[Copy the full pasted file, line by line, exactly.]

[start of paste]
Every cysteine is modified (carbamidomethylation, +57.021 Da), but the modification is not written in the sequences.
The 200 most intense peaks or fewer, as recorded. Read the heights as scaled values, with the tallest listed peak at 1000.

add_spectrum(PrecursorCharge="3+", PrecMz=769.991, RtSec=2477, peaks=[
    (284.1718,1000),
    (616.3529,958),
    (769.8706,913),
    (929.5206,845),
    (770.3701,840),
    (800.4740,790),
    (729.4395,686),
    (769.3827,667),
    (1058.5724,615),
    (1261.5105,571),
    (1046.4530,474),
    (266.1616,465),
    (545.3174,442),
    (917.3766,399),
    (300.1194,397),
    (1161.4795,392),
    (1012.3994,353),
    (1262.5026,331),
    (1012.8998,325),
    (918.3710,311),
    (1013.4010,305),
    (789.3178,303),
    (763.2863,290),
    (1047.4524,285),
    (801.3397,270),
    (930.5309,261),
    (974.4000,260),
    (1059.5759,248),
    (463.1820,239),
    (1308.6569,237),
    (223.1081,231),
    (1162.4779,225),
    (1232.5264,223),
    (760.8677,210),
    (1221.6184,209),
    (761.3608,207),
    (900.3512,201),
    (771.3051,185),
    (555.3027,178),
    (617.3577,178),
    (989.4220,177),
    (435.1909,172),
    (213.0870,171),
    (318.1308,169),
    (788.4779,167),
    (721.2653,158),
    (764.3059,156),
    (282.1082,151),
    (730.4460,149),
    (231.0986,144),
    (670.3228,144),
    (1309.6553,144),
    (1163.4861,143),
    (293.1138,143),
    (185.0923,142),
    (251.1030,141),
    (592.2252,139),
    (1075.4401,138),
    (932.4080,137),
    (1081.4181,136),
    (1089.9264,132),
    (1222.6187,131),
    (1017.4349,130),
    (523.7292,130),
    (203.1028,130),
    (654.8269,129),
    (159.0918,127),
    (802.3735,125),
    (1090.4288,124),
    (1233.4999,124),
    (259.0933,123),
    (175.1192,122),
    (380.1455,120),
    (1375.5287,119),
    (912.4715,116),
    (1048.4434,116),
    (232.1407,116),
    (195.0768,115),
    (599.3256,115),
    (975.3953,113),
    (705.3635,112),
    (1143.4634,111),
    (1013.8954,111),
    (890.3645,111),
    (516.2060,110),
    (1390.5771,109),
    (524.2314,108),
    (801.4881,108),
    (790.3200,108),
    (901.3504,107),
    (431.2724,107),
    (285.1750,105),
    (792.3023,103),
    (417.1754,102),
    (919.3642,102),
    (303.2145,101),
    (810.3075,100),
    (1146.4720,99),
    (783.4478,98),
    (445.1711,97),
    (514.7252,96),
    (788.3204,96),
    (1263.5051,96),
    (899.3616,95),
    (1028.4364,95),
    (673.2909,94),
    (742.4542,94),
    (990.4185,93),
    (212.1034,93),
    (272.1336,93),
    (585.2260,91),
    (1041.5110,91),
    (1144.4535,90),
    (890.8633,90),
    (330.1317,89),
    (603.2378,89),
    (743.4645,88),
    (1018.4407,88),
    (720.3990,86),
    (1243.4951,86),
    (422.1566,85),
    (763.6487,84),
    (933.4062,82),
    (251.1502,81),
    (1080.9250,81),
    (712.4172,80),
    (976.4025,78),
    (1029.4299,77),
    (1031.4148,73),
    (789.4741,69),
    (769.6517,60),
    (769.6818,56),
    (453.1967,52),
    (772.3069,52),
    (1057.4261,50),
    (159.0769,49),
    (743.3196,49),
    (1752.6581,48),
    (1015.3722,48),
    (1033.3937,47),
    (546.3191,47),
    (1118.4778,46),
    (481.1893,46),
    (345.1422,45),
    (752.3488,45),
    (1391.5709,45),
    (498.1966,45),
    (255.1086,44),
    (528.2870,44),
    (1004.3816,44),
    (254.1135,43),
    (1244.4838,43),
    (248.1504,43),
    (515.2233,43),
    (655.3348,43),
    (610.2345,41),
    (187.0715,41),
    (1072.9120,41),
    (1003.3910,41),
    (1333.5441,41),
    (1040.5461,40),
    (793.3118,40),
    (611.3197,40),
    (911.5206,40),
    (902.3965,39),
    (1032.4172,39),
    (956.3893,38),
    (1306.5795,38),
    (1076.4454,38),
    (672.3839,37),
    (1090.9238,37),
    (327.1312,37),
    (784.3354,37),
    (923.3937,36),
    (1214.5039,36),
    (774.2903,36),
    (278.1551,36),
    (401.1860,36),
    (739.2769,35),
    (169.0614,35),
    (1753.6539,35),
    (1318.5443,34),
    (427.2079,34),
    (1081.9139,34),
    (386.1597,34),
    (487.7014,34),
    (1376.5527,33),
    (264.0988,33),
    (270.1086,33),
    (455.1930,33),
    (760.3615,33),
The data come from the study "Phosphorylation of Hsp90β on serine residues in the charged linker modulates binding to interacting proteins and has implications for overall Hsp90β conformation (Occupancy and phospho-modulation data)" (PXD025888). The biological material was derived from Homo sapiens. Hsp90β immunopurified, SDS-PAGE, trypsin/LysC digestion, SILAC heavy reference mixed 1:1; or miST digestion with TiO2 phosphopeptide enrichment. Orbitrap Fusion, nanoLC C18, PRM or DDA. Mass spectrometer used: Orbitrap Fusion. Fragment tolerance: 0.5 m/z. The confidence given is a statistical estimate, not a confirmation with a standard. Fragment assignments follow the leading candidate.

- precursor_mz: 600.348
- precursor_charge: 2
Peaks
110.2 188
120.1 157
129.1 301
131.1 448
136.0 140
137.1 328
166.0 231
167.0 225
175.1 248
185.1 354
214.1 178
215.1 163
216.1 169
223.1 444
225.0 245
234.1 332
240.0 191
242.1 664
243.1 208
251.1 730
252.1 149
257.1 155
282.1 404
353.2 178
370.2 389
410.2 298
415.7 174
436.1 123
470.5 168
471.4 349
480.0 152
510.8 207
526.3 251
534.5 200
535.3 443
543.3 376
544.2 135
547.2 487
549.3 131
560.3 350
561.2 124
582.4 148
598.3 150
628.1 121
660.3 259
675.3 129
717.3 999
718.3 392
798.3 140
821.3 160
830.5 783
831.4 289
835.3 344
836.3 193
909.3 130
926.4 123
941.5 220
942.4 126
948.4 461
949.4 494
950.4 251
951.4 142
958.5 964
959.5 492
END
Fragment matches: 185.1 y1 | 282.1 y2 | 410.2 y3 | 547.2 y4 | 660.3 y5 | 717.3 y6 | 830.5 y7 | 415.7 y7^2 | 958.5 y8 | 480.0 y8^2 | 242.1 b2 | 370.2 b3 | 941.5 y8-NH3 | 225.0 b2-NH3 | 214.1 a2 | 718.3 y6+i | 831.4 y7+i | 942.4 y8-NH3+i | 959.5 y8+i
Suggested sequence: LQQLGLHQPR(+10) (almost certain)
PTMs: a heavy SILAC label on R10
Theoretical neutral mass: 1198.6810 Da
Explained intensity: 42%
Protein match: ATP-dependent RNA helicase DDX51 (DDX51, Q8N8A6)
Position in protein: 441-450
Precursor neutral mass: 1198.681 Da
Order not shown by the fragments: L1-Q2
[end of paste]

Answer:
Every cysteine is modified (carbamidomethylation, +57.021 Da), but the modification is not written in the sequences.
The 200 most intense peaks or fewer, as recorded. Read the heights as scaled values, with the tallest listed peak at 1000.

add_spectrum(PrecursorCharge="3+", PrecMz=769.991, RtSec=2477, peaks=[
    (284.1718,1000),
    (616.3529,958),
    (769.8706,913),
    (929.5206,845),
    (770.3701,840),
    (800.4740,790),
    (729.4395,686),
    (769.3827,667),
    (1058.5724,615),
    (1261.5105,571),
    (1046.4530,474),
    (266.1616,465),
    (545.3174,442),
    (917.3766,399),
    (300.1194,397),
    (1161.4795,392),
    (1012.3994,353),
    (1262.5026,331),
    (1012.8998,325),
    (918.3710,311),
    (1013.4010,305),
    (789.3178,303),
    (763.2863,290),
    (1047.4524,285),
    (801.3397,270),
    (930.5309,261),
    (974.4000,260),
    (1059.5759,248),
    (463.1820,239),
    (1308.6569,237),
    (223.1081,231),
    (1162.4779,225),
    (1232.5264,223),
    (760.8677,210),
    (1221.6184,209),
    (761.3608,207),
    (900.3512,201),
    (771.3051,185),
    (555.3027,178),
    (617.3577,178),
    (989.4220,177),
    (435.1909,172),
    (213.0870,171),
    (318.1308,169),
    (788.4779,167),
    (721.2653,158),
    (764.3059,156),
    (282.1082,151),
    (730.4460,149),
    (231.0986,144),
    (670.3228,144),
    (1309.6553,144),
    (1163.4861,143),
    (293.1138,143),
    (185.0923,142),
    (251.1030,141),
    (592.2252,139),
    (1075.4401,138),
    (932.4080,137),
    (1081.4181,136),
    (1089.9264,132),
    (1222.6187,131),
    (1017.4349,130),
    (523.7292,130),
    (203.1028,130),
    (654.8269,129),
    (159.0918,127),
    (802.3735,125),
    (1090.4288,124),
    (1233.4999,124),
    (259.0933,123),
    (175.1192,122),
    (380.1455,120),
    (1375.5287,119),
    (912.4715,116),
    (1048.4434,116),
    (232.1407,116),
    (195.0768,115),
    (599.3256,115),
    (975.3953,113),
    (705.3635,112),
    (1143.4634,111),
    (1013.8954,111),
    (890.3645,111),
    (516.2060,110),
    (1390.5771,109),
    (524.2314,108),
    (801.4881,108),
    (790.3200,108),
    (901.3504,107),
    (431.2724,107),
    (285.1750,105),
    (792.3023,103),
    (417.1754,102),
    (919.3642,102),
    (303.2145,101),
    (810.3075,100),
    (1146.4720,99),
    (783.4478,98),
    (445.1711,97),
    (514.7252,96),
    (788.3204,96),
    (1263.5051,96),
    (899.3616,95),
    (1028.4364,95),
    (673.2909,94),
    (742.4542,94),
    (990.4185,93),
    (212.1034,93),
    (272.1336,93),
    (585.2260,91),
    (1041.5110,91),
    (1144.4535,90),
    (890.8633,90),
    (330.1317,89),
    (603.2378,89),
    (743.4645,88),
    (1018.4407,88),
    (720.3990,86),
    (1243.4951,86),
    (422.1566,85),
    (763.6487,84),
    (933.4062,82),
    (251.1502,81),
    (1080.9250,81),
    (712.4172,80),
    (976.4025,78),
    (1029.4299,77),
    (1031.4148,73),
    (789.4741,69),
    (769.6517,60),
    (769.6818,56),
    (453.1967,52),
    (772.3069,52),
    (1057.4261,50),
    (159.0769,49),
    (743.3196,49),
    (1752.6581,48),
    (1015.3722,48),
    (1033.3937,47),
    (546.3191,47),
    (1118.4778,46),
    (481.1893,46),
    (345.1422,45),
    (752.3488,45),
    (1391.5709,45),
    (498.1966,45),
    (255.1086,44),
    (528.2870,44),
    (1004.3816,44),
    (254.1135,43),
    (1244.4838,43),
    (248.1504,43),
    (515.2233,43),
    (655.3348,43),
    (610.2345,41),
    (187.0715,41),
    (1072.9120,41),
    (1003.3910,41),
    (1333.5441,41),
    (1040.5461,40),
    (793.3118,40),
    (611.3197,40),
    (911.5206,40),
    (902.3965,39),
    (1032.4172,39),
    (956.3893,38),
    (1306.5795,38),
    (1076.4454,38),
    (672.3839,37),
    (1090.9238,37),
    (327.1312,37),
    (784.3354,37),
    (923.3937,36),
    (1214.5039,36),
    (774.2903,36),
    (278.1551,36),
    (401.1860,36),
    (739.2769,35),
    (169.0614,35),
    (1753.6539,35),
    (1318.5443,34),
    (427.2079,34),
    (1081.9139,34),
    (386.1597,34),
    (487.7014,34),
    (1376.5527,33),
    (264.0988,33),
    (270.1086,33),
    (455.1930,33),
    (760.3615,33),
The data come from the study "Phosphorylation of Hsp90β on serine residues in the charged linker modulates binding to interacting proteins and has implications for overall Hsp90β conformation (Occupancy and phospho-modulation data)" (PXD025888). The biological material was derived from Homo sapiens. Hsp90β immunopurified, SDS-PAGE, trypsin/LysC digestion, SILAC heavy reference mixed 1:1; or miST digestion with TiO2 phosphopeptide enrichment. Orbitrap Fusion, nanoLC C18, PRM or DDA. Mass spectrometer used: Orbitrap Fusion. Fragment tolerance: 0.5 m/z. The confidence given is a statistical estimate, not a confirmation with a standard. Fragment assignments follow the leading candidate.

- precursor_mz: 600.348
- precursor_charge: 2
Peaks
110.2 188
120.1 157
129.1 301
131.1 448
136.0 140
137.1 328
166.0 231
167.0 225
175.1 248
185.1 354
214.1 178
215.1 163
216.1 169
223.1 444
225.0 245
234.1 332
240.0 191
242.1 664
243.1 208
251.1 730
252.1 149
257.1 155
282.1 404
353.2 178
370.2 389
410.2 298
415.7 174
436.1 123
470.5 168
471.4 349
480.0 152
510.8 207
526.3 251
534.5 200
535.3 443
543.3 376
544.2 135
547.2 487
549.3 131
560.3 350
561.2 124
582.4 148
598.3 150
628.1 121
660.3 259
675.3 129
717.3 999
718.3 392
798.3 140
821.3 160
830.5 783
831.4 289
835.3 344
836.3 193
909.3 130
926.4 123
941.5 220
942.4 126
948.4 461
949.4 494
950.4 251
951.4 142
958.5 964
959.5 492
END
Fragment matches: 185.1 y1 | 282.1 y2 | 410.2 y3 | 547.2 y4 | 660.3 y5 | 717.3 y6 | 830.5 y7 | 415.7 y7^2 | 958.5 y8 | 480.0 y8^2 | 242.1 b2 | 370.2 b3 | 941.5 y8-NH3 | 225.0 b2-NH3 | 214.1 a2 | 718.3 y6+i | 831.4 y7+i | 942.4 y8-NH3+i | 959.5 y8+i
Suggested sequence: LQQLGLHQPR(+10) (almost certain)
PTMs: a heavy SILAC label on R10
Theoretical neutral mass: 1198.6810 Da
Explained intensity: 42%
Protein match: ATP-dependent RNA helicase DDX51 (DDX51, Q8N8A6)
Position in protein: 441-450
Precursor neutral mass: 1198.681 Da
Order not shown by the fragments: L1-Q2